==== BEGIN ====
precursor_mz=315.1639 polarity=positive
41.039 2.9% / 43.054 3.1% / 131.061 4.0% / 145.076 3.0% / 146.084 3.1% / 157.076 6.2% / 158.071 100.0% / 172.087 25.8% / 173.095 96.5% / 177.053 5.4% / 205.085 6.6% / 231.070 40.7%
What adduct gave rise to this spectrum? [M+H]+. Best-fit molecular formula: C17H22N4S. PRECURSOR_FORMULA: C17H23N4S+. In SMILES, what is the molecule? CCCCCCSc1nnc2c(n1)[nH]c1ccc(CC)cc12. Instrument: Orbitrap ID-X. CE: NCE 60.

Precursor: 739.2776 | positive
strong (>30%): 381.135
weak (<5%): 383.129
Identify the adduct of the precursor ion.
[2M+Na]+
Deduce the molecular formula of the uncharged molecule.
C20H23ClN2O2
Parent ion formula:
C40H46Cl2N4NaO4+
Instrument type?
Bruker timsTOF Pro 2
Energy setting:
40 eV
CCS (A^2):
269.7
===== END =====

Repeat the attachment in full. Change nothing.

precursor_mz=315.1639 polarity=positive
41.039 2.9% / 43.054 3.1% / 131.061 4.0% / 145.076 3.0% / 146.084 3.1% / 157.076 6.2% / 158.071 100.0% / 172.087 25.8% / 173.095 96.5% / 177.053 5.4% / 205.085 6.6% / 231.070 40.7%
What adduct gave rise to this spectrum? [M+H]+. Best-fit molecular formula: C17H22N4S. PRECURSOR_FORMULA: C17H23N4S+. In SMILES, what is the molecule? CCCCCCSc1nnc2c(n1)[nH]c1ccc(CC)cc12. Instrument: Orbitrap ID-X. CE: NCE 60.

Precursor: 739.2776 | positive
strong (>30%): 381.135
weak (<5%): 383.129
Identify the adduct of the precursor ion.
[2M+Na]+
Deduce the molecular formula of the uncharged molecule.
C20H23ClN2O2
Parent ion formula:
C40H46Cl2N4NaO4+
Instrument type?
Bruker timsTOF Pro 2
Energy setting:
40 eV
CCS (A^2):
269.7